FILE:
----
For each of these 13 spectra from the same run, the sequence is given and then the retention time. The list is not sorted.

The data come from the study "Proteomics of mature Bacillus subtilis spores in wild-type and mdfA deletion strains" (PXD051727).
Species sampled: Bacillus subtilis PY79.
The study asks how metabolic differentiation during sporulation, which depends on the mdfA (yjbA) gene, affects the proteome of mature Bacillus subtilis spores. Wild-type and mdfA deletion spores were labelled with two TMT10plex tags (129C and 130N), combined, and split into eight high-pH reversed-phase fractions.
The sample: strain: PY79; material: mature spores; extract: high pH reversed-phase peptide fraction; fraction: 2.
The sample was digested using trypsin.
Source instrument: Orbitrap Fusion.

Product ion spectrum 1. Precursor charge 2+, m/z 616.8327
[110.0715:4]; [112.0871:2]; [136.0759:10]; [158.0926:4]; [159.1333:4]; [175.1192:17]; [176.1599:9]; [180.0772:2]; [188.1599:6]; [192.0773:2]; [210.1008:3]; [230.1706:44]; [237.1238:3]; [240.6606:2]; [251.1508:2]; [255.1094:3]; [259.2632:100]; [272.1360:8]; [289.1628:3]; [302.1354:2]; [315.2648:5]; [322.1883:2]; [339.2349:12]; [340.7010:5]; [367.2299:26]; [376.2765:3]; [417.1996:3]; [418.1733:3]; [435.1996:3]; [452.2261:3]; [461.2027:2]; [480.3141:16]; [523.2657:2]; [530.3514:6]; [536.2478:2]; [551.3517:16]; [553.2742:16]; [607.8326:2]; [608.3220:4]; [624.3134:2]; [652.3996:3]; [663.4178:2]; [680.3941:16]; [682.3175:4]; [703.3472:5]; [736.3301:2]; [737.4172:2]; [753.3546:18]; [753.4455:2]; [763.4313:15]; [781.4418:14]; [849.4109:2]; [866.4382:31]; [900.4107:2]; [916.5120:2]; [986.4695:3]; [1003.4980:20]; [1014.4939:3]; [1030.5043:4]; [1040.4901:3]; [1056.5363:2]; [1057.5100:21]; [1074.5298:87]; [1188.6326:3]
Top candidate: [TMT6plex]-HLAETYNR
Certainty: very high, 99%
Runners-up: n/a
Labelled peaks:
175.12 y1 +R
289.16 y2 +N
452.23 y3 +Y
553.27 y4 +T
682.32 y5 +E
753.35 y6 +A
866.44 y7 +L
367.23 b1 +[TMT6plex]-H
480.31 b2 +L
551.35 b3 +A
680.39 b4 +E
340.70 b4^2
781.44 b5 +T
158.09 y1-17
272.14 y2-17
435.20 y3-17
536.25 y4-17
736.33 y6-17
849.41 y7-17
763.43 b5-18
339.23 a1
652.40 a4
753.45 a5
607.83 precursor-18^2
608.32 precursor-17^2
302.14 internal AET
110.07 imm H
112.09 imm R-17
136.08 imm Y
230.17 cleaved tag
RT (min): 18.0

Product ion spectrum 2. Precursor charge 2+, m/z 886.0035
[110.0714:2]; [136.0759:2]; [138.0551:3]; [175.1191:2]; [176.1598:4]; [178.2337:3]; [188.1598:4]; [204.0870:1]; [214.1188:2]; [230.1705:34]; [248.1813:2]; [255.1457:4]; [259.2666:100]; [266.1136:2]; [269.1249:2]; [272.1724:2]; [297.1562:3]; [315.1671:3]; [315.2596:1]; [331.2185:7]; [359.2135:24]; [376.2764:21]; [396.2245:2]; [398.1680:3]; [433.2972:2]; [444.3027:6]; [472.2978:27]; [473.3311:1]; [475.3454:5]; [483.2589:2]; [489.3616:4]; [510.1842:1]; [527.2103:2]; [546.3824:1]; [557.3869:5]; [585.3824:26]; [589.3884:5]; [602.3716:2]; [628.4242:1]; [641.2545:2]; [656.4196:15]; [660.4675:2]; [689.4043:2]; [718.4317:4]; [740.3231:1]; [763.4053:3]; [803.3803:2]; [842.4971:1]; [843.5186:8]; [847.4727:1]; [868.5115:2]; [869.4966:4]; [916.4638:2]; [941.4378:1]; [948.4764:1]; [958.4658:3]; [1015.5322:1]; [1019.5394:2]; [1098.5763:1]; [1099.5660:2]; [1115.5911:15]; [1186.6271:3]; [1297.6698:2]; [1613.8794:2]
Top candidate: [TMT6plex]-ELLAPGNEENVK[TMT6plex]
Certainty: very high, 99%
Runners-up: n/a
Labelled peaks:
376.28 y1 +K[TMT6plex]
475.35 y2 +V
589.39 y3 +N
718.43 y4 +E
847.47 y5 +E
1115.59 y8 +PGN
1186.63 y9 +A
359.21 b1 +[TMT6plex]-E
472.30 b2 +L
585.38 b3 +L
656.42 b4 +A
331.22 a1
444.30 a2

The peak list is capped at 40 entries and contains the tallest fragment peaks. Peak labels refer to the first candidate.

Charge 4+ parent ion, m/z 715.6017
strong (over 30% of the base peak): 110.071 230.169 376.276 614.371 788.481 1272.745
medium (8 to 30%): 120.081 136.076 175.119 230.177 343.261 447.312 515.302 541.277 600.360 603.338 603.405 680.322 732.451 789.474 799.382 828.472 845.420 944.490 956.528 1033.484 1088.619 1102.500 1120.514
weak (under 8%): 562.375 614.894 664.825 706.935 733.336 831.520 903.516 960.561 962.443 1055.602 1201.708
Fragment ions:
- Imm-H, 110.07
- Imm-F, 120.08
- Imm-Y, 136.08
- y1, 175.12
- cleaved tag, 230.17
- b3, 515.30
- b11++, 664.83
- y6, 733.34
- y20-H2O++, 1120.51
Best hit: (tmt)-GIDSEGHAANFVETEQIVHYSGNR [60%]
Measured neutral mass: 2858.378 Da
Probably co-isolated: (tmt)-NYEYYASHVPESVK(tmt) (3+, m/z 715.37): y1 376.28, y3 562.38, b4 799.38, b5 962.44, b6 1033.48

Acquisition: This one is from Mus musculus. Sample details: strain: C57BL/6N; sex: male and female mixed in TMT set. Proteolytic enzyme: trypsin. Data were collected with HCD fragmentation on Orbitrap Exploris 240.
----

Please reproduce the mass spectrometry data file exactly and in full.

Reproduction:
For each of these 13 spectra from the same run, the sequence is given and then the retention time. The list is not sorted.

The data come from the study "Proteomics of mature Bacillus subtilis spores in wild-type and mdfA deletion strains" (PXD051727).
Species sampled: Bacillus subtilis PY79.
The study asks how metabolic differentiation during sporulation, which depends on the mdfA (yjbA) gene, affects the proteome of mature Bacillus subtilis spores. Wild-type and mdfA deletion spores were labelled with two TMT10plex tags (129C and 130N), combined, and split into eight high-pH reversed-phase fractions.
The sample: strain: PY79; material: mature spores; extract: high pH reversed-phase peptide fraction; fraction: 2.
The sample was digested using trypsin.
Source instrument: Orbitrap Fusion.

Product ion spectrum 1. Precursor charge 2+, m/z 616.8327
[110.0715:4]; [112.0871:2]; [136.0759:10]; [158.0926:4]; [159.1333:4]; [175.1192:17]; [176.1599:9]; [180.0772:2]; [188.1599:6]; [192.0773:2]; [210.1008:3]; [230.1706:44]; [237.1238:3]; [240.6606:2]; [251.1508:2]; [255.1094:3]; [259.2632:100]; [272.1360:8]; [289.1628:3]; [302.1354:2]; [315.2648:5]; [322.1883:2]; [339.2349:12]; [340.7010:5]; [367.2299:26]; [376.2765:3]; [417.1996:3]; [418.1733:3]; [435.1996:3]; [452.2261:3]; [461.2027:2]; [480.3141:16]; [523.2657:2]; [530.3514:6]; [536.2478:2]; [551.3517:16]; [553.2742:16]; [607.8326:2]; [608.3220:4]; [624.3134:2]; [652.3996:3]; [663.4178:2]; [680.3941:16]; [682.3175:4]; [703.3472:5]; [736.3301:2]; [737.4172:2]; [753.3546:18]; [753.4455:2]; [763.4313:15]; [781.4418:14]; [849.4109:2]; [866.4382:31]; [900.4107:2]; [916.5120:2]; [986.4695:3]; [1003.4980:20]; [1014.4939:3]; [1030.5043:4]; [1040.4901:3]; [1056.5363:2]; [1057.5100:21]; [1074.5298:87]; [1188.6326:3]
Top candidate: [TMT6plex]-HLAETYNR
Certainty: very high, 99%
Runners-up: n/a
Labelled peaks:
175.12 y1 +R
289.16 y2 +N
452.23 y3 +Y
553.27 y4 +T
682.32 y5 +E
753.35 y6 +A
866.44 y7 +L
367.23 b1 +[TMT6plex]-H
480.31 b2 +L
551.35 b3 +A
680.39 b4 +E
340.70 b4^2
781.44 b5 +T
158.09 y1-17
272.14 y2-17
435.20 y3-17
536.25 y4-17
736.33 y6-17
849.41 y7-17
763.43 b5-18
339.23 a1
652.40 a4
753.45 a5
607.83 precursor-18^2
608.32 precursor-17^2
302.14 internal AET
110.07 imm H
112.09 imm R-17
136.08 imm Y
230.17 cleaved tag
RT (min): 18.0

Product ion spectrum 2. Precursor charge 2+, m/z 886.0035
[110.0714:2]; [136.0759:2]; [138.0551:3]; [175.1191:2]; [176.1598:4]; [178.2337:3]; [188.1598:4]; [204.0870:1]; [214.1188:2]; [230.1705:34]; [248.1813:2]; [255.1457:4]; [259.2666:100]; [266.1136:2]; [269.1249:2]; [272.1724:2]; [297.1562:3]; [315.1671:3]; [315.2596:1]; [331.2185:7]; [359.2135:24]; [376.2764:21]; [396.2245:2]; [398.1680:3]; [433.2972:2]; [444.3027:6]; [472.2978:27]; [473.3311:1]; [475.3454:5]; [483.2589:2]; [489.3616:4]; [510.1842:1]; [527.2103:2]; [546.3824:1]; [557.3869:5]; [585.3824:26]; [589.3884:5]; [602.3716:2]; [628.4242:1]; [641.2545:2]; [656.4196:15]; [660.4675:2]; [689.4043:2]; [718.4317:4]; [740.3231:1]; [763.4053:3]; [803.3803:2]; [842.4971:1]; [843.5186:8]; [847.4727:1]; [868.5115:2]; [869.4966:4]; [916.4638:2]; [941.4378:1]; [948.4764:1]; [958.4658:3]; [1015.5322:1]; [1019.5394:2]; [1098.5763:1]; [1099.5660:2]; [1115.5911:15]; [1186.6271:3]; [1297.6698:2]; [1613.8794:2]
Top candidate: [TMT6plex]-ELLAPGNEENVK[TMT6plex]
Certainty: very high, 99%
Runners-up: n/a
Labelled peaks:
376.28 y1 +K[TMT6plex]
475.35 y2 +V
589.39 y3 +N
718.43 y4 +E
847.47 y5 +E
1115.59 y8 +PGN
1186.63 y9 +A
359.21 b1 +[TMT6plex]-E
472.30 b2 +L
585.38 b3 +L
656.42 b4 +A
331.22 a1
444.30 a2

The peak list is capped at 40 entries and contains the tallest fragment peaks. Peak labels refer to the first candidate.

Charge 4+ parent ion, m/z 715.6017
strong (over 30% of the base peak): 110.071 230.169 376.276 614.371 788.481 1272.745
medium (8 to 30%): 120.081 136.076 175.119 230.177 343.261 447.312 515.302 541.277 600.360 603.338 603.405 680.322 732.451 789.474 799.382 828.472 845.420 944.490 956.528 1033.484 1088.619 1102.500 1120.514
weak (under 8%): 562.375 614.894 664.825 706.935 733.336 831.520 903.516 960.561 962.443 1055.602 1201.708
Fragment ions:
- Imm-H, 110.07
- Imm-F, 120.08
- Imm-Y, 136.08
- y1, 175.12
- cleaved tag, 230.17
- b3, 515.30
- b11++, 664.83
- y6, 733.34
- y20-H2O++, 1120.51
Best hit: (tmt)-GIDSEGHAANFVETEQIVHYSGNR [60%]
Measured neutral mass: 2858.378 Da
Probably co-isolated: (tmt)-NYEYYASHVPESVK(tmt) (3+, m/z 715.37): y1 376.28, y3 562.38, b4 799.38, b5 962.44, b6 1033.48

Acquisition: This one is from Mus musculus. Sample details: strain: C57BL/6N; sex: male and female mixed in TMT set. Proteolytic enzyme: trypsin. Data were collected with HCD fragmentation on Orbitrap Exploris 240.